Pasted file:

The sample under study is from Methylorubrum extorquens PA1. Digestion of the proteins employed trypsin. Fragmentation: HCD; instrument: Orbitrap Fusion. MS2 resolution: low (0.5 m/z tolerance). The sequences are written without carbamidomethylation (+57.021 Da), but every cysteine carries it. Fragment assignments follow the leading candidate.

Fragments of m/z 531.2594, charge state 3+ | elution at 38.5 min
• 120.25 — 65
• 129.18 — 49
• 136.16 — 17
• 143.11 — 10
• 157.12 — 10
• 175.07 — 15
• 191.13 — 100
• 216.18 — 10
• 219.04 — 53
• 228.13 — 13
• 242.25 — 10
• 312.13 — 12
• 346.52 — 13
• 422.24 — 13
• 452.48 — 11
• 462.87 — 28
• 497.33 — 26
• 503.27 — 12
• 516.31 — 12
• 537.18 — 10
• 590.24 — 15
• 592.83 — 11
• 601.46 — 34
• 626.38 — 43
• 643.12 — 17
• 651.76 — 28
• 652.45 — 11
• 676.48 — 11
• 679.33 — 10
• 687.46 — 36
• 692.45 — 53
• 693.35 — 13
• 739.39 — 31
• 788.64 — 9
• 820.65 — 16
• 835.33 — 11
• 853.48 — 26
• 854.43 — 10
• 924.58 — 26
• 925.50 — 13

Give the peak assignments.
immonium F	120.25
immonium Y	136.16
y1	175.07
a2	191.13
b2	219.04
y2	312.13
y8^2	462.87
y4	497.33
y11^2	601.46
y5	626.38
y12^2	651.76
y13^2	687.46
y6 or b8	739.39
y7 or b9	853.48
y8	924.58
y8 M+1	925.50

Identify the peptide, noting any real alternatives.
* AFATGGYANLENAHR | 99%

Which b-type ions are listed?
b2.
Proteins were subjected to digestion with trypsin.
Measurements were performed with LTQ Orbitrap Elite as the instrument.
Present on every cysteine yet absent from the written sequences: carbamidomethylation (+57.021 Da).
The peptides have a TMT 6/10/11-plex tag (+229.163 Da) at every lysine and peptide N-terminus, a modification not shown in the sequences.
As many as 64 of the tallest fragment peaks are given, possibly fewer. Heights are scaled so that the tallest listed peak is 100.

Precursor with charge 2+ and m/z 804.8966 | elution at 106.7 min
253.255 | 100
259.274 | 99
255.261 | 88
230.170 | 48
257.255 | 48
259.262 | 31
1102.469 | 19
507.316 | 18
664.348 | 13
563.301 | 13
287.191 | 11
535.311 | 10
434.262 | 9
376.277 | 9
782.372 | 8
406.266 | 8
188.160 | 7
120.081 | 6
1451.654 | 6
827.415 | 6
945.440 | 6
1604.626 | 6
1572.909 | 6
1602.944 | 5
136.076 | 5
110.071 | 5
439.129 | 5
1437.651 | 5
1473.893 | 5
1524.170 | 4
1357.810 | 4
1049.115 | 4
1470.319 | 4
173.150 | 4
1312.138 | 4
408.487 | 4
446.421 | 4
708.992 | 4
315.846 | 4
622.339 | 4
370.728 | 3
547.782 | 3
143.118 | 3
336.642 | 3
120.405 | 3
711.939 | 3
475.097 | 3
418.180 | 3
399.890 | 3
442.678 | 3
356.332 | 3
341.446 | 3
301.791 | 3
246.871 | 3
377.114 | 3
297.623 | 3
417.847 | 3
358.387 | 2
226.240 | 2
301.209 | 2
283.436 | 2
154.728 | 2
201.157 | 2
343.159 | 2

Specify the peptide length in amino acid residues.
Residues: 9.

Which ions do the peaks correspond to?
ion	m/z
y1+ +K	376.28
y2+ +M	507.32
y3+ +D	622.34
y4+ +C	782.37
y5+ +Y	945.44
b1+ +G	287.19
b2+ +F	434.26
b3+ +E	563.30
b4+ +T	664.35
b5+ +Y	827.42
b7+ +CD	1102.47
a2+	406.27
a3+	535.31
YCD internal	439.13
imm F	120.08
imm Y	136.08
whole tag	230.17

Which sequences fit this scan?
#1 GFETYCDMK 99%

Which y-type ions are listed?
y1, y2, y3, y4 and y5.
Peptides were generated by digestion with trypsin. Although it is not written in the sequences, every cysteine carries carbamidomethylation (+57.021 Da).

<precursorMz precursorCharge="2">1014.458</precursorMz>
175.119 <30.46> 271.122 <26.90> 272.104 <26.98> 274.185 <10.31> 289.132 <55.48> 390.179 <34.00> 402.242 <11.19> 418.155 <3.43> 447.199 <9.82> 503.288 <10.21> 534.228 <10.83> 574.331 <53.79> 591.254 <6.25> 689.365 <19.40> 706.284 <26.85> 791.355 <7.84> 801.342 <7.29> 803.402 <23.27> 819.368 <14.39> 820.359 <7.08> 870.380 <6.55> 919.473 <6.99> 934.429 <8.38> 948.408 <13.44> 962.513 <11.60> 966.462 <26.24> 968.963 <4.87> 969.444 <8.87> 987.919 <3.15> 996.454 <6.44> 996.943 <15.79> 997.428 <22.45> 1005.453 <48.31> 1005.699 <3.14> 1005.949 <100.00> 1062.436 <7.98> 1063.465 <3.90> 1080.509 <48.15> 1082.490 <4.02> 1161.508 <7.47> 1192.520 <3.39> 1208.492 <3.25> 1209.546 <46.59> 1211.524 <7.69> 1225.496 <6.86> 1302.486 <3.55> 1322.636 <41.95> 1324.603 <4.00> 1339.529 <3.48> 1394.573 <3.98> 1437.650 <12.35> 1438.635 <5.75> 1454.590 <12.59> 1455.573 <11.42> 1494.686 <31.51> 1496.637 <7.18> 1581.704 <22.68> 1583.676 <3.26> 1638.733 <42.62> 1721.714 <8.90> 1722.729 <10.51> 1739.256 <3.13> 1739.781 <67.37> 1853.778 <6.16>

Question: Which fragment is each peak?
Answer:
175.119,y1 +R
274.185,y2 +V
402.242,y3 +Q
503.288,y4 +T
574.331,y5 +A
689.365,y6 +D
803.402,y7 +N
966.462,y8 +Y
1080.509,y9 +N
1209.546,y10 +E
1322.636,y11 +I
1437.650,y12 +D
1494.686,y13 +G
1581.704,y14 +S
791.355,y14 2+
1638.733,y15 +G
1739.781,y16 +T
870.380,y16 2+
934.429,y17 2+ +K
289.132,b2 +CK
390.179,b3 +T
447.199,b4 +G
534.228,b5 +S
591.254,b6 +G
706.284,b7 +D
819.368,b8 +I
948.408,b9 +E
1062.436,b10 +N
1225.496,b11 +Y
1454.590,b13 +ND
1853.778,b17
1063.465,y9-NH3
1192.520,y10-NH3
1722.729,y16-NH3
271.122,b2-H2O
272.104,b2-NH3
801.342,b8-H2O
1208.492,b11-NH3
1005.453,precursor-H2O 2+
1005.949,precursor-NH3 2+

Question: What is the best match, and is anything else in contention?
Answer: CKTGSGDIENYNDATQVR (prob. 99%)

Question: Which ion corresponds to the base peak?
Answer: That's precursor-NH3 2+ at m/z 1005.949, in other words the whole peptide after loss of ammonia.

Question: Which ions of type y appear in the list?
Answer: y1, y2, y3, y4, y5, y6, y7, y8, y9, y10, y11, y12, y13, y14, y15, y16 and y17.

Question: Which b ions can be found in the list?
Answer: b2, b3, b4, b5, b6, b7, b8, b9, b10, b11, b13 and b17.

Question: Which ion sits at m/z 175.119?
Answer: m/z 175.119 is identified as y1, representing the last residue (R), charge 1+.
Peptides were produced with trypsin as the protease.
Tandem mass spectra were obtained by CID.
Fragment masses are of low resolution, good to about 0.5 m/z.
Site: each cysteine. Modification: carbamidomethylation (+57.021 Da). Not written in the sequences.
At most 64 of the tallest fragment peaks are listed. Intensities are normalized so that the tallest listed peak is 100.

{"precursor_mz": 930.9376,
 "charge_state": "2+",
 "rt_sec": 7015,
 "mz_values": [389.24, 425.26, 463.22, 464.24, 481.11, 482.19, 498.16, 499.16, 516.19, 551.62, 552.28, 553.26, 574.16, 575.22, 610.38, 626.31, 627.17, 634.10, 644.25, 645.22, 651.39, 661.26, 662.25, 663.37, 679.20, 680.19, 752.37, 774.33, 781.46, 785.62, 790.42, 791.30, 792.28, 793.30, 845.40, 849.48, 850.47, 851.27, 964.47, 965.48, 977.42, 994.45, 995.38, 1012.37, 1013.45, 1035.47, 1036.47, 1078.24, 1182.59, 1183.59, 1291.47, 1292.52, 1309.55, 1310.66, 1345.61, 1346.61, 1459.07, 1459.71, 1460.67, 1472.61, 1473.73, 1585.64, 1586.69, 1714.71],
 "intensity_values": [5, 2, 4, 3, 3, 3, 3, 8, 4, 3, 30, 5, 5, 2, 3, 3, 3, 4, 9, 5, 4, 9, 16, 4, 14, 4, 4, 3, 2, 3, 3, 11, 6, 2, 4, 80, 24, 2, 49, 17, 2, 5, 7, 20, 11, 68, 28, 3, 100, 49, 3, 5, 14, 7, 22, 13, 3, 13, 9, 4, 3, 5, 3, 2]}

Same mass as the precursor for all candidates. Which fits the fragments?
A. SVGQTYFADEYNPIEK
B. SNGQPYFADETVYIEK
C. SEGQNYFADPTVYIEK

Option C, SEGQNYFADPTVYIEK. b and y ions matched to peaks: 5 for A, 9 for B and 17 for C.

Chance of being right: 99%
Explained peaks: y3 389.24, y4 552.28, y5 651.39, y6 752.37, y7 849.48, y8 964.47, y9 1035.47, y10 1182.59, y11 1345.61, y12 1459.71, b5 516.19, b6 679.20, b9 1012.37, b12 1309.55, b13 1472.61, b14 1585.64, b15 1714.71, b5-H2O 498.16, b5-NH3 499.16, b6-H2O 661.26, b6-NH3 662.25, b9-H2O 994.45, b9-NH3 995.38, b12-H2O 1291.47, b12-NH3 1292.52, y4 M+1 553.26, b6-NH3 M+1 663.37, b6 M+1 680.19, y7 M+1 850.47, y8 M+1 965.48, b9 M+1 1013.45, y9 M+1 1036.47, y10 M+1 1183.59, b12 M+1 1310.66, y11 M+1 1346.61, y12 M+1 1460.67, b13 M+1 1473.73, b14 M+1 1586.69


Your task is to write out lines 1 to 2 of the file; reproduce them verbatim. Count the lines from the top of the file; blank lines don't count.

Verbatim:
The sample under study is from Methylorubrum extorquens PA1. Digestion of the proteins employed trypsin. Fragmentation: HCD; instrument: Orbitrap Fusion. MS2 resolution: low (0.5 m/z tolerance). The sequences are written without carbamidomethylation (+57.021 Da), but every cysteine carries it. Fragment assignments follow the leading candidate.

Fragments of m/z 531.2594, charge state 3+ | elution at 38.5 min